Latvian government steps up restrictions with two-person, two-meter rule

To mitigate the risks of further spread of Covid-19 among the population, the Latvian government on March 29 adopted stricter regulations to limit gatherings of people in private and public events, which it said were "in line with the epidemiological situation." 

The new restrictions on physical proximity apply to public indoor and outdoor activities and establish the rule that no more than two people may meet and that they must maintain a distance from each other of at least two meters.  

Furthermore, during the state of emergency meetings are prohibited - except for the holding of funeral ceremonies outdoors, which will also be subject to a two-meter inter-personal distance.

Any public events, as well as meetings, marches and pickets are prohibited. Indoor sports and religious activities are also prohibited.

All encounters in public spaces - indoor, outdoor and communal areas - must comply with the two-meter distancing rule as well.

The only exceptions to the two-person, two-meter rule are persons living in the same household or their parents and their minor children if they do not live in the same household. More than two persons may also meet in one place if it is an essential part of their workplace duties.

Supermarkets and catering facilities will be able to accommodate a number of persons, to be determined by order of the Minister for the Economy, providing the two-meter distance and other epidemiological security measures are observed.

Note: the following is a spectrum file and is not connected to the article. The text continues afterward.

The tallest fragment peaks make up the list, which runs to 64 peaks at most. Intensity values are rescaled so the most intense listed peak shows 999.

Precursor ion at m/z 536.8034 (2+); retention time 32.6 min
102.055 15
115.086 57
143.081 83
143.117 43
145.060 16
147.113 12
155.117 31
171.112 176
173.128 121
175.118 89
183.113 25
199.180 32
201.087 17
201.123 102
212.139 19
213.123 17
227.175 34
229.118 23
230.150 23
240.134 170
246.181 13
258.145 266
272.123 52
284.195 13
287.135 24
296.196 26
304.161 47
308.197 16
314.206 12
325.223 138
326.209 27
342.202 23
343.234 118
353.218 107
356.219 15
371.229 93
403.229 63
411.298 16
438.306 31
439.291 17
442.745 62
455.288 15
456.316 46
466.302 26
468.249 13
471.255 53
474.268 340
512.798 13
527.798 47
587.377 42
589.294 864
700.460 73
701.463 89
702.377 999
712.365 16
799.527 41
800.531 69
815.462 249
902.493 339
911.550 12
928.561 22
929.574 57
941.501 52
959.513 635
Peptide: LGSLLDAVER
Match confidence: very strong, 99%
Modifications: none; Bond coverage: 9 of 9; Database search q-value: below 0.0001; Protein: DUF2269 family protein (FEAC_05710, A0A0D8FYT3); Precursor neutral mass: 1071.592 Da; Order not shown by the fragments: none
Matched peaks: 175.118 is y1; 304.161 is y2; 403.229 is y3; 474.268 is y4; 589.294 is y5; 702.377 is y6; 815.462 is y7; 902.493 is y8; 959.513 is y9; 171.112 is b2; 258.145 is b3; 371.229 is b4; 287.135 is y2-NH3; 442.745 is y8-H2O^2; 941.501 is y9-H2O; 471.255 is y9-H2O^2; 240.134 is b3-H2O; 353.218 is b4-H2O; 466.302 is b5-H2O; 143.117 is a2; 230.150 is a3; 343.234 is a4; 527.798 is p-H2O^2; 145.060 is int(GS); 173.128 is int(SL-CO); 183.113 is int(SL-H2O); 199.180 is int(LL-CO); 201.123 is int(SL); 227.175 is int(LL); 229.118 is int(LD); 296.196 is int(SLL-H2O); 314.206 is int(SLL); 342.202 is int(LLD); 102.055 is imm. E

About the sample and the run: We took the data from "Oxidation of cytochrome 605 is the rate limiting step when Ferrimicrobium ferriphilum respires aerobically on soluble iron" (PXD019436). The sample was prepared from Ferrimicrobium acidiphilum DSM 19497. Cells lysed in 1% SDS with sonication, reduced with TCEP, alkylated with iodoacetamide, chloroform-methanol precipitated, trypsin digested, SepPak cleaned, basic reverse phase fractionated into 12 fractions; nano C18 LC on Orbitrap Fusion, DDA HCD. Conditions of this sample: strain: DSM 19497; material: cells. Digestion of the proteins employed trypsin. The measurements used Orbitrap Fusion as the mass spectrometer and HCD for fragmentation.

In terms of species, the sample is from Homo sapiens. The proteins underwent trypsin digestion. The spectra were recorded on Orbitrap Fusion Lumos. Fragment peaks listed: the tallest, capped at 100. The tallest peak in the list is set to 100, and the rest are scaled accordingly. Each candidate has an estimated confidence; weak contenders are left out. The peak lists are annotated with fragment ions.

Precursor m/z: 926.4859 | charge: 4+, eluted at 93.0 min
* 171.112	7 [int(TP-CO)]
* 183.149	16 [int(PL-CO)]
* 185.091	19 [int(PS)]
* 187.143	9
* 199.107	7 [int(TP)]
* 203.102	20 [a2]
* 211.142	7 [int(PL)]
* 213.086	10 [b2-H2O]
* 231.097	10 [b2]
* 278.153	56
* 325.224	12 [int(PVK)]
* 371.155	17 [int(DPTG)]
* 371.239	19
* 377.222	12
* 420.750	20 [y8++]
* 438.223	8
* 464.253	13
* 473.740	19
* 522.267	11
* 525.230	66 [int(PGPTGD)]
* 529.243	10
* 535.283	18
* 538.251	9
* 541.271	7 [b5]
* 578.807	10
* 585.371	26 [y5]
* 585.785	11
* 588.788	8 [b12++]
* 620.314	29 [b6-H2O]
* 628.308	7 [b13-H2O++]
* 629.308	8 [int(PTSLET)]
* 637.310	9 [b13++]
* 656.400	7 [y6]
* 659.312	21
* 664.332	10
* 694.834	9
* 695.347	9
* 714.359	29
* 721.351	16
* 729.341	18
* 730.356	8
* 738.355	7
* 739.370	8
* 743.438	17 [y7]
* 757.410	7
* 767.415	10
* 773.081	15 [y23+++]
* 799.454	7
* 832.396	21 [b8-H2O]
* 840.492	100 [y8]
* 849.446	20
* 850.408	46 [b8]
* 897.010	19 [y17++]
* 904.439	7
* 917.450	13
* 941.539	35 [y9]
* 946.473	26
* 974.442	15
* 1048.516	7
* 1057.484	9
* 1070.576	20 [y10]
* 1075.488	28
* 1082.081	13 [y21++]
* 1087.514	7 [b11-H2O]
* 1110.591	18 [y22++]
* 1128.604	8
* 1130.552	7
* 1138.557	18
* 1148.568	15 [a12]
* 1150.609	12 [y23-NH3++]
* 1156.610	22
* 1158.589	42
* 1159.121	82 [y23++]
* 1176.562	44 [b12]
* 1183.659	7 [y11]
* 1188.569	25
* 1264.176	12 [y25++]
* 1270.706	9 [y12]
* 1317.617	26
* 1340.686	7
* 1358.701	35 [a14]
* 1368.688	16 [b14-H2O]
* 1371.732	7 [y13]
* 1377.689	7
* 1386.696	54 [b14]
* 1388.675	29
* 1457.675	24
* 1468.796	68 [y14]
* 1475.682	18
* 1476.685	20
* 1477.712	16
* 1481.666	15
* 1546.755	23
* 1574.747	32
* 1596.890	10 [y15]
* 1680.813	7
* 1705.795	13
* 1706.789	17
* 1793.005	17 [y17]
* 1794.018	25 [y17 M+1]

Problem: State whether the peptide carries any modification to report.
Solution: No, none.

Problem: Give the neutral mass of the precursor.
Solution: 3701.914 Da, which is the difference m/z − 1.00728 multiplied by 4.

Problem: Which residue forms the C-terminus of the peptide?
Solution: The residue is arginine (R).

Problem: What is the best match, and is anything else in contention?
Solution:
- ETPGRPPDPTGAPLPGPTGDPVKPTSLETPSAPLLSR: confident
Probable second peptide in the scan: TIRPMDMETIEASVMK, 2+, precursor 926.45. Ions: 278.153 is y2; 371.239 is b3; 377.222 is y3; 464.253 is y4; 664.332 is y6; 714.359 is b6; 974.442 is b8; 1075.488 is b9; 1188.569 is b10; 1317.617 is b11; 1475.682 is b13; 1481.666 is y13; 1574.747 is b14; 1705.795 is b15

From now on, supplies of medicines, medical devices, personal protective equipment and disinfectants will primarily have to meet national needs.

The Minister of Defense will decide on providing the support of the National Armed Forces to the State Border Guard and the State Police, as well as to the civil protection system.

At the request of the Center for Disease Prevention and Control, the National Police will be able to request information from electronic communications merchants on specific individuals who may have the status of infected or contact persons to conduct epidemiological investigations and verify the accuracy of the information provided by the person - in other words, quarantine-breakers will in theory be easier to trace.

The government later released the above information in English too, and the text is worth reading.

Prime Minister Krišjānis Kariņš said the restrictions come into force March 30 and are the result of advice received from epidemiologists. 

 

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